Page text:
The Inspector General of Government (IGG), Ms Beti Kamya, has urged broadcasters under their umbrella body the National Association of Broadcasters (NAB) to amplify the fight against corruption.
Speaking during the NAB annual general meeting in Kampala yesterday, the ombudsman said media entities that fight graft amid threats "deserve respect from all people of goodwill."
She said the legal and administrative framework in the country is intended to rid Uganda of corruption.
"Corruption is growing to almost pandemic proportions. It is a monster, an aggressive cancer, and if we don't fight and defeat it, it is going to kill Uganda," she said.
She added that since time immemorial, the Inspectorate of Government's activities have revolved around receiving complaints, investigation, prosecutions, and wealth recovery.
Global anti-corruption entities such as the World Governance Institute, Africa Governance index, and Transparency International have, however, named Uganda as one of the countries with the highest level of corruption.
Ms Kamya conceded that Uganda has been ranked 151 out of 180 countries on a corruption index because of an inefficient anti-graft strategy.
"The agencies that are in place to fight corruption in my opinion are not the owners of the war. In fact, at best, they could be practitioners and beneficiaries of corruption. Mercenaries, by that, I mean you are paid money to fight a war that is not yours whether you win or lose," she said, adding that her office has commenced private investigations into the wealth and lifestyle of at least 200 public officials.
She further revealed that this was precipitated by a recent survey conducted by her office. The survey indicated that Uganda is estimated to lose about Shs10 trillion annually to corruption.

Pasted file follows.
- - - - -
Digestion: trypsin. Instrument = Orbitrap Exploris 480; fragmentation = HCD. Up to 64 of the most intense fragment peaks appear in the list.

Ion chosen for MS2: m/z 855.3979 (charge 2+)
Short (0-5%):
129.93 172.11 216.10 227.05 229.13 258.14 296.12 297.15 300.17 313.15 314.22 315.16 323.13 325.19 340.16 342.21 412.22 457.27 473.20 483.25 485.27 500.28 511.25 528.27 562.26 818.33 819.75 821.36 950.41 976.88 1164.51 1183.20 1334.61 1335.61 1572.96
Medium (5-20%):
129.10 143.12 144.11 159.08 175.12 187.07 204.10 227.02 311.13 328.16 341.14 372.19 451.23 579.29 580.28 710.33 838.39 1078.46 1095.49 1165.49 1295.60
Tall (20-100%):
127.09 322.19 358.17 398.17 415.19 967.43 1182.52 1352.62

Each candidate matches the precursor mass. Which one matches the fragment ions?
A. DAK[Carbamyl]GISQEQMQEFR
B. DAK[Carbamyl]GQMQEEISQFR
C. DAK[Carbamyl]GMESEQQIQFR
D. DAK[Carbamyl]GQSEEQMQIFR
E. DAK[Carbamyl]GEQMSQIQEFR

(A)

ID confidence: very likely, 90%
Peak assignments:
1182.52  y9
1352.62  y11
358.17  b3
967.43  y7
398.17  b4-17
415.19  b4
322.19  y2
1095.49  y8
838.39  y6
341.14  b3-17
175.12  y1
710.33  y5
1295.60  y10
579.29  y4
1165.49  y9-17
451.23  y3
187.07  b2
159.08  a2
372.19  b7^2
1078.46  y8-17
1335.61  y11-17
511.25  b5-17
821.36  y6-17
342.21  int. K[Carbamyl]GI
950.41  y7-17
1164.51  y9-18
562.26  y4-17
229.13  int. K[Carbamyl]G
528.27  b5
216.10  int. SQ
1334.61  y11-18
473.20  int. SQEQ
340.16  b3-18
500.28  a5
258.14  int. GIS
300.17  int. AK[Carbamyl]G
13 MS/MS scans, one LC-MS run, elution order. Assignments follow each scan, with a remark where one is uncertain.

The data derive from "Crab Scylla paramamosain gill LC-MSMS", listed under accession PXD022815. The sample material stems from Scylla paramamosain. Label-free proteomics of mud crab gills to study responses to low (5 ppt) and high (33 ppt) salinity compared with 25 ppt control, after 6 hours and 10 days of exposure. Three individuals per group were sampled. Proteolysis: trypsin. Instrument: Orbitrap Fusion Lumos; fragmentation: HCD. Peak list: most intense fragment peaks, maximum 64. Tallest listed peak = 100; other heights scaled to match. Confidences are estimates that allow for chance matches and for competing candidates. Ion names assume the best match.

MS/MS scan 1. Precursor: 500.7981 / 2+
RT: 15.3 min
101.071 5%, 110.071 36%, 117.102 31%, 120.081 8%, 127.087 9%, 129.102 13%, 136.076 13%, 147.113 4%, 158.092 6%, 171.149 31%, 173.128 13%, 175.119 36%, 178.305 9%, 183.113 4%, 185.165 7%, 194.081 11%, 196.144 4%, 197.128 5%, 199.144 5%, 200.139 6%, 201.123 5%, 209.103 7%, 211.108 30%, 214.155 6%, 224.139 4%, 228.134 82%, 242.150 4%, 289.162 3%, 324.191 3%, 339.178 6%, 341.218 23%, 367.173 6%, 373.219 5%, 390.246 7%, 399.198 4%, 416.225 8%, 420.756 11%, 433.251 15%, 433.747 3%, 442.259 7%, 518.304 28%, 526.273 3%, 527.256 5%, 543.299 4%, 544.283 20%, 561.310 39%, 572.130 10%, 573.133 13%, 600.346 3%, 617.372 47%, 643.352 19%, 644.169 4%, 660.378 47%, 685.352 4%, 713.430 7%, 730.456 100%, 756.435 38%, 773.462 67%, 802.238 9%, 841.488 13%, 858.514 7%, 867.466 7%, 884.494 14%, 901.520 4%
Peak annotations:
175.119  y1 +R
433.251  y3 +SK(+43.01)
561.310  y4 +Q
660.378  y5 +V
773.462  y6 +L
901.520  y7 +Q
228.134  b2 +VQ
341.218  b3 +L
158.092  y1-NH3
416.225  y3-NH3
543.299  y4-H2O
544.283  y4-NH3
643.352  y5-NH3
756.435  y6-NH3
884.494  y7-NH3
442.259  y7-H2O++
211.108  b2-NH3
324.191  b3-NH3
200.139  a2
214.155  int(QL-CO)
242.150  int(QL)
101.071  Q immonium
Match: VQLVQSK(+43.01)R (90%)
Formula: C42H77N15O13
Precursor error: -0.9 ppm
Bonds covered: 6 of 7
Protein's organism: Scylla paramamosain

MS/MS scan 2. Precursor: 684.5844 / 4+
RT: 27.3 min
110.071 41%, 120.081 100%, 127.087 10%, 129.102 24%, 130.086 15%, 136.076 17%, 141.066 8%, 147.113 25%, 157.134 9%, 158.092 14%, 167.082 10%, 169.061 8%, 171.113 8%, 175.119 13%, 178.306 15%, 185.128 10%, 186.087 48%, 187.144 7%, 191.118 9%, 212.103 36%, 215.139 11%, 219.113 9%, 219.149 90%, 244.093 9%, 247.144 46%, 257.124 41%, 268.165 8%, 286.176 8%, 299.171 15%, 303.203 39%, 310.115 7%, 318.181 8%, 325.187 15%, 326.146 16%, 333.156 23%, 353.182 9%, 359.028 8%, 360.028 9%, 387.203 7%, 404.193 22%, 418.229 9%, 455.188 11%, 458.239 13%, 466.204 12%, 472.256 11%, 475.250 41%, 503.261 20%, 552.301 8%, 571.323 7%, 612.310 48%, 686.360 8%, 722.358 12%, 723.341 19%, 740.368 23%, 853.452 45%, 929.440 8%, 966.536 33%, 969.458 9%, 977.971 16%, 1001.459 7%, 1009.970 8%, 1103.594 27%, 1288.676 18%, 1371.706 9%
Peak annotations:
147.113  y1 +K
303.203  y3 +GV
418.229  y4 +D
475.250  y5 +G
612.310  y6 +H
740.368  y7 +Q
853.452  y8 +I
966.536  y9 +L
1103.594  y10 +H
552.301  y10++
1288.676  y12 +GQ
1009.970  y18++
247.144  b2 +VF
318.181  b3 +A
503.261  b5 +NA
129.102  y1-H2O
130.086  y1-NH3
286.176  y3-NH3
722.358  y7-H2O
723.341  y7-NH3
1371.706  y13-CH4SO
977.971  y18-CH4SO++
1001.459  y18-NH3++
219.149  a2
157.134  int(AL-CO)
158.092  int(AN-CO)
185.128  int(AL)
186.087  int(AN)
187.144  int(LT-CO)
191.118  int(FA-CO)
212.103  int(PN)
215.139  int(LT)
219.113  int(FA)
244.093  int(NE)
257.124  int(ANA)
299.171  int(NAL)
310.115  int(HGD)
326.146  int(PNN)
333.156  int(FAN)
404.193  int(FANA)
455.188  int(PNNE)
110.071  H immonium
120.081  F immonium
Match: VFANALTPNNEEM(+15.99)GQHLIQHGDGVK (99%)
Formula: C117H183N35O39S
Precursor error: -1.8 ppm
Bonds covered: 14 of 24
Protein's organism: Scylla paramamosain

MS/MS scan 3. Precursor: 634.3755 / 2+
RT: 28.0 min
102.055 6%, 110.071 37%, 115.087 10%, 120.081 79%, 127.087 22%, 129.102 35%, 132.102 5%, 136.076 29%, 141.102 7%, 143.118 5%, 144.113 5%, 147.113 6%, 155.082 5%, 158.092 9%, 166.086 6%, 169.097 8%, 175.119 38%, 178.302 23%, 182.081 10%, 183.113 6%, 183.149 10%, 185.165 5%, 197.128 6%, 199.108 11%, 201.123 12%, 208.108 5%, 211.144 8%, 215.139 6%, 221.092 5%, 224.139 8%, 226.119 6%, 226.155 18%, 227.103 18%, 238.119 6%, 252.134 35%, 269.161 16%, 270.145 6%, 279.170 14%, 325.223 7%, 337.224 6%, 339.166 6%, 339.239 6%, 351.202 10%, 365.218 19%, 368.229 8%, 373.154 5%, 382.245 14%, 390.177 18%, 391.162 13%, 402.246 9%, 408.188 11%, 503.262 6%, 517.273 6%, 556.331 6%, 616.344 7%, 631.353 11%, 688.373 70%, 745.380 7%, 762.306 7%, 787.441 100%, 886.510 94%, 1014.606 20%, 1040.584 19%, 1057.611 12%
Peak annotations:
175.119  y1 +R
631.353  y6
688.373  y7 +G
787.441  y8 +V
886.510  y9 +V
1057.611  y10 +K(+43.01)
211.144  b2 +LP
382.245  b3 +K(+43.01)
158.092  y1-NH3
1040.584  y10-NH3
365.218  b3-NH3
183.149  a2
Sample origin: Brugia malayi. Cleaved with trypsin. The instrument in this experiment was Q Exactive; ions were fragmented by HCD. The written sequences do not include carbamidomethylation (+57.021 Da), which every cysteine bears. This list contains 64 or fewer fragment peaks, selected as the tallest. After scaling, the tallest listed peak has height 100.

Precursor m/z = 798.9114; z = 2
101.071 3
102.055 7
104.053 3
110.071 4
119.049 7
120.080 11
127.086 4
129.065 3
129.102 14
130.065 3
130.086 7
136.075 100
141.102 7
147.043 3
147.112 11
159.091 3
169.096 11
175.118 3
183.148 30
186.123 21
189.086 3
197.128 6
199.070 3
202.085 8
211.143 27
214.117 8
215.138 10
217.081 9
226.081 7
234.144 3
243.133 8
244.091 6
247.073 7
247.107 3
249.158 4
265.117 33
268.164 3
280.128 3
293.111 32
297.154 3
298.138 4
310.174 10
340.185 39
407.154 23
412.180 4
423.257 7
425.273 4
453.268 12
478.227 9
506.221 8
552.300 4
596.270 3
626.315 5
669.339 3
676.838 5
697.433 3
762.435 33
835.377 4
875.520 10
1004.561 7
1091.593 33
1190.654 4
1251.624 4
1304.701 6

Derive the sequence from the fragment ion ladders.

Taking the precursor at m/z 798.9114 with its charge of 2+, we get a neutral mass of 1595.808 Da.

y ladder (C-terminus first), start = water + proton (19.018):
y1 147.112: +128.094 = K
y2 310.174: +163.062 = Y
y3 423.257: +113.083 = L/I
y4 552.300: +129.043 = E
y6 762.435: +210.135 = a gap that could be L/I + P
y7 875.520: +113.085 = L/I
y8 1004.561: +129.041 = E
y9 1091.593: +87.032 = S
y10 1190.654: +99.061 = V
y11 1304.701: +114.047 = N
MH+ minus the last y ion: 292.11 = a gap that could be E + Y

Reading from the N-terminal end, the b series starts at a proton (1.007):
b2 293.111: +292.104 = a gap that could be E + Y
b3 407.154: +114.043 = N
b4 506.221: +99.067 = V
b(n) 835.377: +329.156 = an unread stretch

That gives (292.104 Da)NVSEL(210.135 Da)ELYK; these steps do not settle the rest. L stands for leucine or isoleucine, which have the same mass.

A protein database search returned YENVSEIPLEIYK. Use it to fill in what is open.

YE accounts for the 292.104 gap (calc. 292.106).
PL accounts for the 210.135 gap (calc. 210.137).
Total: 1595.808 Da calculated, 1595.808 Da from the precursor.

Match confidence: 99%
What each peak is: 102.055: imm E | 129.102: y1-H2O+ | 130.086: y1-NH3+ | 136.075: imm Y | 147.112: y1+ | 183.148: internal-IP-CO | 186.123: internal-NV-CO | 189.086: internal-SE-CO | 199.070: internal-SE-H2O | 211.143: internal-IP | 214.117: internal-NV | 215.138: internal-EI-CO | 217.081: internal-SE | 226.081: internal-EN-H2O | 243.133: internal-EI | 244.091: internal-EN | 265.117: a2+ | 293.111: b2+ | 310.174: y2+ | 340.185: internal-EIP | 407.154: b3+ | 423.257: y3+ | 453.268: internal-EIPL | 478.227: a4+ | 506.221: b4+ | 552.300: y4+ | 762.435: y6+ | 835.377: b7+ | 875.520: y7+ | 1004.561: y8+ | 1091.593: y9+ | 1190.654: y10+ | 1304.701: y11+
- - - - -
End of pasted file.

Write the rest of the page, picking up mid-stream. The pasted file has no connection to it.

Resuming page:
On their part, broadcasters used the meeting to urge the government -- through the Minister for ICT and National Guidance -- to set aside at least two to five percent of government agency budgets for sensitisation and awareness programmes.
The newly re-elected NAB chairperson, Mr Kin Karisa, said they are willing to engage relevant government agencies and urged the ICT minister Chris Baryomunsi to ensure government budgets for what he called "developmental journalism".
The media has an important role in the fight against corruption as it can demand accountability and transparency from the public and private sectors. A case in point are the recent Pandora Papers. The papers are a release of more than 12 million leaked documents that reveal the hidden and sometimes unethical or corrupt dealings of the global wealthy and elite--including prominent world leaders, politicians, celebrities, and billionaires.